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Billy Scobie on history and the hard stuff

This book was inspired by the Irish folk song from which it takes its name. It’s a song I’ve loved for fifty years. It’s a song which tells a story, and when I used to sing it as a teenager, I saw the action, in my mind’s eye, taking place, not in Ireland, but in the beautiful Glen Finals on our own Loch Lomondside. So that was really the earliest beginning of the manuscript.

In this book you get two stories for the price of one. There is the historical tale which involves, for the greater part, real people who did live around these parts in the late eighteenth century. I researched the story as closely as I could so that the historical background would be accurate. The characters are set in the real political, social and geographical background of the time and place. Many of the things described really happened. Illicit whisky distilling and smuggling around the glens and islands of Loch Lomond were carried out on a large scale. So the story can be read in the confidence that it could have happened.

The other story is about how the book was written… and to a large extent about my own personal problems. These particular problems – agoraphobia and a resulting dependence on alcohol – are common but complicated. It’s not just as simple as being unable to leave your house, or drinking a bottle of whisky a day. Different people are affected in quite different ways. I became afraid of many different situations.

I personally am still ashamed about the way I responded to these problems. Fear does that to some of us. That is why I hid behind a pseudonym.

If “Whisky in the Jar” is to have any value. If it is to do any good in the world (and I hope I will be forgiven for such a pretension), then I’d like to think it would be twofold – First – the historical story should entertain and perhaps even inform a little. Secondly – the confessional aspects would hopefully help some people who are suffering from agoraphobia. Help them in the sense that they may recognise a lot of the stuff that I went through and realise that they’re not alone, that these feelings and experiences are elements of a curable illness which affects very many people.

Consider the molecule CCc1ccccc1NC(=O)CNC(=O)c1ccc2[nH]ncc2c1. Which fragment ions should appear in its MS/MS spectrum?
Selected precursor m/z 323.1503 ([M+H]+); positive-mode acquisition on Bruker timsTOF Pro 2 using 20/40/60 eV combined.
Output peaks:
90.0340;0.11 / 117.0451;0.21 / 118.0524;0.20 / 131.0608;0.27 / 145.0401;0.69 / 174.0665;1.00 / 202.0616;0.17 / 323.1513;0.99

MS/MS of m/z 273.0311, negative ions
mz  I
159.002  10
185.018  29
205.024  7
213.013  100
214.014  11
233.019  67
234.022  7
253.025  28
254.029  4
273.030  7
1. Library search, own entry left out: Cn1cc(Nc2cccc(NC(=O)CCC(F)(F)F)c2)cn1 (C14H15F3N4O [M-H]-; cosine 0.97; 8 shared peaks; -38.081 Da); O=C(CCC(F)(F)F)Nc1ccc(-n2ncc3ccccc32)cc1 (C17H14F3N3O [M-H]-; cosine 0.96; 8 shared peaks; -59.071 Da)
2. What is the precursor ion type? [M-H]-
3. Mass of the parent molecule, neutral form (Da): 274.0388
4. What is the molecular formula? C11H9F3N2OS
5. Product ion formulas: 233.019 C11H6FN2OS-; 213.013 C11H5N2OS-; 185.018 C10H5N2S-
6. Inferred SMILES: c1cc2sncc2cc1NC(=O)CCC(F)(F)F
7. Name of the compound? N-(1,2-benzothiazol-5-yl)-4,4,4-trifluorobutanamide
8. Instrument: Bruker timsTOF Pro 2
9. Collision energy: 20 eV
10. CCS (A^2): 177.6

These are weird and crippling mental states and there can be a terrible sense of isolation arising from them. People who have not experienced agoraphobia might think they understand it – they don’t. Seeing a television documentary or reading an article in a magazine does not give you real knowledge of agoraphobia.

Phobias – and resorting to drink – are things which often develop gradually. They creep up on you. If nothing else, I hope that “Whisky in the Jar” might act as a sort of early warning manual which can alert folk in the earlier stages to how things can develop if they don’t seek help.

In the book I describe the way I, personally, fought back. Let me be very clear, though, I do not pretend to have pioneered a cure or anything of that sort. Different things will work for different people and it’s always worth consulting the professionals. I had professional help, but perhaps more importantly, I received wonderful support from some very dear, very patient and long-suffering friends. Good friends… Oh, yes – and Rock ‘n’ Roll.

I’d like, once again, to thank Allan Sneddon, my original publisher, for making the dream of this book a reality.

“Whisky in the Jar” by Alexander Tait (Billy Scobie) is available from the Loch Lomond Craft Centre, Mitchell Way, Alexandria, or from http://www.neetahbooks.com. New copies of Whisky in the Jar arriving this week. http://www.neetahbooks.com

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